DOI: 10.5176/2251-3809_LRPP17.24

Authors: Christina Lienen


The privilege against self-incrimination has been recognised and cherished as a fundamental right around the common law world. Operating at the intersection between the criminal process and human rights, its original purpose was to ensure an orderly, fair trial and to protect the privacy of the individuals under investigation. Today, while the privilege’s rationale and necessity need to be questioned, the way in which the UK courts have gone about abrogating it through a somewhat distorted exercise of the principle of legality is problematic as it undermines the constitutional role of the courts and potentially jeopardizes other more important human rights in future cases.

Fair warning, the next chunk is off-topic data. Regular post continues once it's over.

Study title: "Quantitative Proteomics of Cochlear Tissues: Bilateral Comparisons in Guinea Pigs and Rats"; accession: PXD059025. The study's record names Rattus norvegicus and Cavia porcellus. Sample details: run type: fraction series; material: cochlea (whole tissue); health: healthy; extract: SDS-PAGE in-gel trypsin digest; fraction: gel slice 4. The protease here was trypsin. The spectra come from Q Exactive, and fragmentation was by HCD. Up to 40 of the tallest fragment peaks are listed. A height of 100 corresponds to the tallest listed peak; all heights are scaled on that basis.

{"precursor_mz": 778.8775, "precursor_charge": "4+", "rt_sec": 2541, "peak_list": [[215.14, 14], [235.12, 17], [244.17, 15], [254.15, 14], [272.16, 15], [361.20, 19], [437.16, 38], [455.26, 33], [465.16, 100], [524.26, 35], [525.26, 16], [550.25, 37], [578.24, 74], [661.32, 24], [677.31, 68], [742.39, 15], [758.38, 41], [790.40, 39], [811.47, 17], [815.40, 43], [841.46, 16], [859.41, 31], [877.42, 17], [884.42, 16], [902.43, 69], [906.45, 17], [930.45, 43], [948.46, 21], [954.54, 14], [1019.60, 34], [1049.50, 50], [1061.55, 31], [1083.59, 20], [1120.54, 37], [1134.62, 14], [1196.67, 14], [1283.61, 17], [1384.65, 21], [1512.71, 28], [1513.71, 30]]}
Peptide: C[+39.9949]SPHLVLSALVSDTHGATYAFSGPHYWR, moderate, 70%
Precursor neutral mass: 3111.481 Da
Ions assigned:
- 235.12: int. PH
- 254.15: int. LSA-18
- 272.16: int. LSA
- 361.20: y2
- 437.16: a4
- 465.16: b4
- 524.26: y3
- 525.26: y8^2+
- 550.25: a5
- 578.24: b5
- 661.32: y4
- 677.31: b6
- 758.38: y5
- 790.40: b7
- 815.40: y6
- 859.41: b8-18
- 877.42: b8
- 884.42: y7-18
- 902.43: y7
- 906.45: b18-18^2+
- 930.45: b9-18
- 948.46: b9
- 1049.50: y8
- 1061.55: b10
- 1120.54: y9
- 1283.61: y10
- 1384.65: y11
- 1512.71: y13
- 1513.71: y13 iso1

Keywords: Privilege against self-incrimination, human rights, criminal law, criminal procedure, common law, judicial reasoning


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